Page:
Depreciation and Accelerated Depreciation
Depreciation is the use of an asset will cause a loss of value over time after its initial purchase due to its deterioration or normal wear and tear. The declining value of an asset each year is called depreciation. Businesses are allowed to depreciate their tangible assets over their useful life in accordance with rules set up by the IRS. By depreciating these assets, the business may gain needed tax savings. Commercial and residential building assets can be depreciated either over 39 years straight-line for commercial property, or 27.5 years straight line for residential property as dictated by the current U.S. Tax Code.
Accelerated Depreciation is an accounting practice that allows the owner of an asset to depreciate the asset more quickly by using a shorter period of depreciation than the traditional straight-line method. The Internal Revenue Service (IRS) allows building owners this opportunity for accelerated depreciation by utilizing the Modified Accelerated Cost Recovery System (MACRS) to depreciate certain land improvements and personal property over a shorter lives than 39 or 27.5 years. Certain land improvements can be depreciated over 15 years at a 150% declining balance, with certain personal property depreciated over 7 or 5 years at a 200% declining balance.
How Can Accelerated Depreciation Help My Business?
By using accelerated depreciation, an asset with a tax basis may now be written off more quickly. By doing this, a businesses’ taxable income can be reduced, and businesses can use those tax savings to invest back into their business. In order to appropriately accelerate the depreciation of your assets, property owners will need a cost segregation study. These studies should be performed by professionals with construction, engineering and appraisal experience to correctly segregate the costs of your assets into either 5, 7, 15, 27.5 or 39 year lives.
Advantages of Accelerated Depreciation
There are many advantages of having a cost segregation study done for the purposes of accelerating depreciation. Businesses may reduce their tax liability and their taxable income, which in turn will allow them to have access to increased cash flow. When a cost segregation study is performed, most of the benefit of accelerated tax depreciation will come both in the first year and the first few years after that. This is the greatest benefit of accelerated depreciation.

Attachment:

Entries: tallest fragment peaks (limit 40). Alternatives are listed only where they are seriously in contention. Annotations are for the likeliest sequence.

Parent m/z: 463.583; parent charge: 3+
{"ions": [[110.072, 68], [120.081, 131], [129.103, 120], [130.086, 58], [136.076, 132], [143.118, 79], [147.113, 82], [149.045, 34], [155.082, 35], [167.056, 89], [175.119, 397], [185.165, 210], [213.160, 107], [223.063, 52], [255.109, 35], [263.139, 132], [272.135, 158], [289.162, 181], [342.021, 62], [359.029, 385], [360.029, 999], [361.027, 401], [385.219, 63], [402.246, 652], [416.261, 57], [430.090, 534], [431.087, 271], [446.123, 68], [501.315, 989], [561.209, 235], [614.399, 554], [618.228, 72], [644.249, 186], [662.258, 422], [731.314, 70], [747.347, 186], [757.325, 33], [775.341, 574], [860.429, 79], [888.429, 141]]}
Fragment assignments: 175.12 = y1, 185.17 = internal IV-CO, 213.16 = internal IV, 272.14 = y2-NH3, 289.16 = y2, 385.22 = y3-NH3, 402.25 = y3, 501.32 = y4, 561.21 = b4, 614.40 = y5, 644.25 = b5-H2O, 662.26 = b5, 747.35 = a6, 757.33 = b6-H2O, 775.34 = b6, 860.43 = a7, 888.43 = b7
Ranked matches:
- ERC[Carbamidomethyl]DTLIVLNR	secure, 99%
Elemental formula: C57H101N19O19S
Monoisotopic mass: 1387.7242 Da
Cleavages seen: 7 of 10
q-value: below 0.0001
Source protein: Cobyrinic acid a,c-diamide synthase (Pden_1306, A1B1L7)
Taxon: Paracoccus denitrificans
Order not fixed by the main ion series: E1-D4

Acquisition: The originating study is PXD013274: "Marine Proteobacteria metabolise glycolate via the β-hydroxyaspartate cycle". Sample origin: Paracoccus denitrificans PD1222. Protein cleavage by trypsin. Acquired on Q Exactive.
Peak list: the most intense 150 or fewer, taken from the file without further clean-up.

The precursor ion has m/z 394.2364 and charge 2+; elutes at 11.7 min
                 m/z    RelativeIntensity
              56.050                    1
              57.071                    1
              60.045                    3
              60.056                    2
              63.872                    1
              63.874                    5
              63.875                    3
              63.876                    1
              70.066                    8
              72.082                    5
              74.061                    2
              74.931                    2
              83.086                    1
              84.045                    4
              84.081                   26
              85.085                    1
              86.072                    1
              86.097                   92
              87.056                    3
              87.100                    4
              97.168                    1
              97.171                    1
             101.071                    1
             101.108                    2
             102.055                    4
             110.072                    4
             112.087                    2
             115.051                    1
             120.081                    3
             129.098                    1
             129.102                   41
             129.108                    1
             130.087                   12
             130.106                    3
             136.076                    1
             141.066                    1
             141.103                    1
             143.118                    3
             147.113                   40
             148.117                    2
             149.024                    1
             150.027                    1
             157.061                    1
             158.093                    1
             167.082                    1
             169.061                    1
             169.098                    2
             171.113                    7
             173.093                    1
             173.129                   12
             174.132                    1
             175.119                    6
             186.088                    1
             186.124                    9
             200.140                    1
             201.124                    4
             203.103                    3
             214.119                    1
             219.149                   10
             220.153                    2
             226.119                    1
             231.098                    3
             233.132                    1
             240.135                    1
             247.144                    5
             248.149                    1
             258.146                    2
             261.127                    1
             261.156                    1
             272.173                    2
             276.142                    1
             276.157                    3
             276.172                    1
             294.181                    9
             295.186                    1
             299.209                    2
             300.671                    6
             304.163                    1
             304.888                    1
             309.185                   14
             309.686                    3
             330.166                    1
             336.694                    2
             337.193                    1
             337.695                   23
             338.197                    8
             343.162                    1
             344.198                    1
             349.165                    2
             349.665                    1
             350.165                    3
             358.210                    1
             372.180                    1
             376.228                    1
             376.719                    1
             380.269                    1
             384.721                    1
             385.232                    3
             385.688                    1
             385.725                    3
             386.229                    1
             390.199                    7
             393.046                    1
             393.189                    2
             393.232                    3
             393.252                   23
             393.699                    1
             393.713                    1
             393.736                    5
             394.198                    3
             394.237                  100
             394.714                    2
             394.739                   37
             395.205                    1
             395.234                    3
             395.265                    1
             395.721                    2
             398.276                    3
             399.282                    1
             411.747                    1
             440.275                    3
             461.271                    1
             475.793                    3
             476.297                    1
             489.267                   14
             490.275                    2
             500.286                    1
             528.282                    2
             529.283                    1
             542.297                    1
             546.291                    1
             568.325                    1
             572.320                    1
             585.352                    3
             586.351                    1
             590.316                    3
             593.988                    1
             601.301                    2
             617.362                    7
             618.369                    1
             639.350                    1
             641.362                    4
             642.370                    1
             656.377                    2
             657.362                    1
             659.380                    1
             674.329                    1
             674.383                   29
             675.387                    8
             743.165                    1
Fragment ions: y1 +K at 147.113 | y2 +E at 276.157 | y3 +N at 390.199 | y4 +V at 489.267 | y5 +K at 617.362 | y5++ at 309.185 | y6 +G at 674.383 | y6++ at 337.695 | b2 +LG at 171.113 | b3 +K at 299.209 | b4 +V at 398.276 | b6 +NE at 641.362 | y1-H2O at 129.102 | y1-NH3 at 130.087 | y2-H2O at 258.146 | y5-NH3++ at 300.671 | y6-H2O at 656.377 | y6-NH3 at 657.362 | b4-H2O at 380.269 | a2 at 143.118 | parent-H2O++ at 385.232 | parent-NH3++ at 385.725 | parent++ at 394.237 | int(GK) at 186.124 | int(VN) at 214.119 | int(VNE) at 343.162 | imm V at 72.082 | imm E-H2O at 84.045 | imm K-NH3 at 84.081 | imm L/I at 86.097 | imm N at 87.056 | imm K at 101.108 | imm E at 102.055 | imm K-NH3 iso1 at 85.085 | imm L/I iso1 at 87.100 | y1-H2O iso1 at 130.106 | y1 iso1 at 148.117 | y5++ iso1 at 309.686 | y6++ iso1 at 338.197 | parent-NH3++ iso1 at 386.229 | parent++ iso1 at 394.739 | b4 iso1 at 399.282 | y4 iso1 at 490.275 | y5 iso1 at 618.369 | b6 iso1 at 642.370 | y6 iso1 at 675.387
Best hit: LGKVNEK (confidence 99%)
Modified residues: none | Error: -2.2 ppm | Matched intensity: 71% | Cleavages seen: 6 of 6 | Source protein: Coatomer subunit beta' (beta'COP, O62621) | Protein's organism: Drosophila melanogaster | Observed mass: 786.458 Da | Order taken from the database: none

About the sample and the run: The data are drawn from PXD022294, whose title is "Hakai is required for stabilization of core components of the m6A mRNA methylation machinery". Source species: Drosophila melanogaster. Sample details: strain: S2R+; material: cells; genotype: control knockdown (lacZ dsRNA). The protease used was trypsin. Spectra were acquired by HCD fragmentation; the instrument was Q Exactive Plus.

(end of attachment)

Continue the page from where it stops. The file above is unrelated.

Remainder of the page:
Are There Any Possible Disadvantages?
Not everyone is in the tax situation where the use of accelerated depreciation would be beneficial to them. With that being said, not everyone needs a cost segregation study. If a business is not currently profitable, it doesn’t necessarily make sense for them to pay for a study. Someone may argue that they are confident that the business will become profitable in a few years, and you should go ahead do a cost segregation study. Ernst & Morris has been providing cost segregation to clients for over 24 years, and one of the reasons why our clients love us is the fact that we will not hesitate to let you know that you would not benefit from a cost segregation study.
What Should I Do Now?
The only way to have your assets depreciated properly is to have a detailed engineering based cost segregation study performed on your property. Since 1993, Ernst & Morris Consulting Group, Inc. (E&M) has been providing hundreds of CPA firms and clients across the country with our engineering approach to cost segregation, which includes our work paper documentation and detailed engineering based report that has survived IRS audits for nearly 25 years. Our professionals possess over 150 years of combined cost segregation experience, solely with E&M. So, if you have any questions about accelerated depreciation, give us a call to today at 1-800-COSTSEG or request a call back.
According to a recent article in the AICPA’s Journal of Accountancy,
“Selecting a firm that uses qualified professionals with years of significant, relevant experience can be an important differentiator in the quality of a cost segregation study.”
Journal of Accountancy
© From the AICPA